A line from the law that was especially stood out was that “[o]fficers of government are trustees and servants of the people and it is in the public interest to enable any person to review and criticize their decisions even though such examination may cause inconvenience or embarrassment”. It goes on to say that everyone has a right to privacy, especially in economic and personal pursuits, and it should be kept private unless there is a specific need of the record to scrutinize the decisions of a government official.
One can go to any public agency and inspect or make copies of any public record (beyond exemptions) during normal business hours of that agency. If access is denied by the agency, one can appeal. In that case, the agency head must respond within 5 business days to the appeal and must “include the asserted statutory basis for denial and a brief statement of the reasons and supporting facts for denial”. If the denial is reversed, the agency must make the records available to the person requesting immediately.
The format for a records request can vary in VT. (“Unless otherwise allowed by law, agencies must accept records requests in any manner or format presented by a member of the public”.) The exceptions to this are if the request will take more than 30 minutes to fulfill or the requester is asking for it to be transmitted in a nontraditional format. In those cases, the agency might ask for the request in writing. Costs associated with the requests might be costs of copying, costs of mailing the request, or, if the request will take longer than 30 minutes to complete, the agency might ask for the cost of staff time. (The Secretary of State and Secretary of Administration will be the ones to determine the actual cost of staff time in that instance.) Agencies will provide an estimate of costs to requester.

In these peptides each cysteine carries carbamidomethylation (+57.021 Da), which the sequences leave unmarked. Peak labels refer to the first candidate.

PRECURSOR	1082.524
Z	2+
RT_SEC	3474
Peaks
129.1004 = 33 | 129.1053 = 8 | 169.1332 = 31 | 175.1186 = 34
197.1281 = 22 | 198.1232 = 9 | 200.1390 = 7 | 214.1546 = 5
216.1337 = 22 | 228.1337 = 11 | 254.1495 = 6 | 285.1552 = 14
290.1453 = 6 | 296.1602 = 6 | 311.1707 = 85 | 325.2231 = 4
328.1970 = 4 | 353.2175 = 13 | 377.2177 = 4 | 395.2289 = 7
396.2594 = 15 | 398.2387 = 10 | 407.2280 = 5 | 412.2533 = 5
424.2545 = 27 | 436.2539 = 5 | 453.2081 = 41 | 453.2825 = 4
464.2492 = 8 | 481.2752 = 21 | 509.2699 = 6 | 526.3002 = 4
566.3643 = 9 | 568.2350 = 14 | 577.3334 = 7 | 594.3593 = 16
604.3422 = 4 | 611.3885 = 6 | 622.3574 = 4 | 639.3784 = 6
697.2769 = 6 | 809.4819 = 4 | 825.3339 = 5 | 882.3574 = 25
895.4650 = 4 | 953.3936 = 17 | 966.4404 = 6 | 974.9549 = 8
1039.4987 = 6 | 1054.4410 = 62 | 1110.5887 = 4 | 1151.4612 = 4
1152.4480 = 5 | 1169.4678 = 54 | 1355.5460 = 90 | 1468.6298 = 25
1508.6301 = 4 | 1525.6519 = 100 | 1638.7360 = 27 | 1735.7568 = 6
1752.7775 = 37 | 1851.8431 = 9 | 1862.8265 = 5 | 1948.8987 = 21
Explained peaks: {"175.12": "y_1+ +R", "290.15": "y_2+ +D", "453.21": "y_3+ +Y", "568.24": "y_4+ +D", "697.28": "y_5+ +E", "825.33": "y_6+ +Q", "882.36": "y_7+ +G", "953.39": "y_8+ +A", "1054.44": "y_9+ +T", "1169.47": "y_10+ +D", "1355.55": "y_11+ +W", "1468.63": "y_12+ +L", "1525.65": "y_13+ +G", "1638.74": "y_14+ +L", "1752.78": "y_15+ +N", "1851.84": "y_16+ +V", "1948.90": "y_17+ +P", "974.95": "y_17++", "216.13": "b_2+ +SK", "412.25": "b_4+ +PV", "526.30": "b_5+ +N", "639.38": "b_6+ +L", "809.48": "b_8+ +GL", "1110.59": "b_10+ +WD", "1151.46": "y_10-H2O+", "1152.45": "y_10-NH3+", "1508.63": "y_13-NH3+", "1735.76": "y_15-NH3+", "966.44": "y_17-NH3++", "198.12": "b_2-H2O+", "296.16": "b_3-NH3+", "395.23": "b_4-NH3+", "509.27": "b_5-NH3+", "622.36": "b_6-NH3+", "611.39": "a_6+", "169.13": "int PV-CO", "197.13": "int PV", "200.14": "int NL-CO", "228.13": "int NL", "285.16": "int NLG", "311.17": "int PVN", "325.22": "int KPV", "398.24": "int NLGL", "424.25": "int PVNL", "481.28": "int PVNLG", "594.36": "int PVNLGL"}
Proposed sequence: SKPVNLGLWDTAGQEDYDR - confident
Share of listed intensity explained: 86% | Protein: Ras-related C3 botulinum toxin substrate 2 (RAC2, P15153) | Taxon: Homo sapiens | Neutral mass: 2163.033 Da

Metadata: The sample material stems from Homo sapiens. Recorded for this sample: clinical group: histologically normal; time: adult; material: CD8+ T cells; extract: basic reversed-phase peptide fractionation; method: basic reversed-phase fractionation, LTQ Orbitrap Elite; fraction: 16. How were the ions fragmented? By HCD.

The governor and the legislature
In 1985, the Vermont legislature passed and in 1986 voters narrowly defeated an equal rights amendment to the Vermont constitution. However, in 2007 Governor Jim Douglas signed a landmark civil rights bill banning discrimination on the basis of gender identity by employers, financial institutions, housing, public accommodations, and other contexts, after it had passed both chambers of the legislature by a veto-proof majority. Douglas previously had vetoed a similar bill in 2006.
Upon his entry into office with the death of his predecessor, Republican Richard A. Snelling in 1991, Governor Howard Dean faced a national economic recession and a $60 million state budget deficit. Facing some opposition in his own Democratic Party, he advocated for and received from the legislature a balanced budget. This set a precedent of fiscal restraint, which has continued in Vermont through 2011. In 1999, five moderate Democratic legislators, called "Blue Dogs", joined with Republicans to pass Democratic, but fiscally conservative, governor Howard Dean's plans for an income tax cut.
In 2009 Governor Douglas vetoed a bill allowing marriage for same sex couples in Vermont. The Vermont House and Senate overrode the veto the next day. Also 2009, Governor Douglas vetoed a budget bill—a first in Vermont history. The Democratically controlled legislature returned to special session and overturned the veto.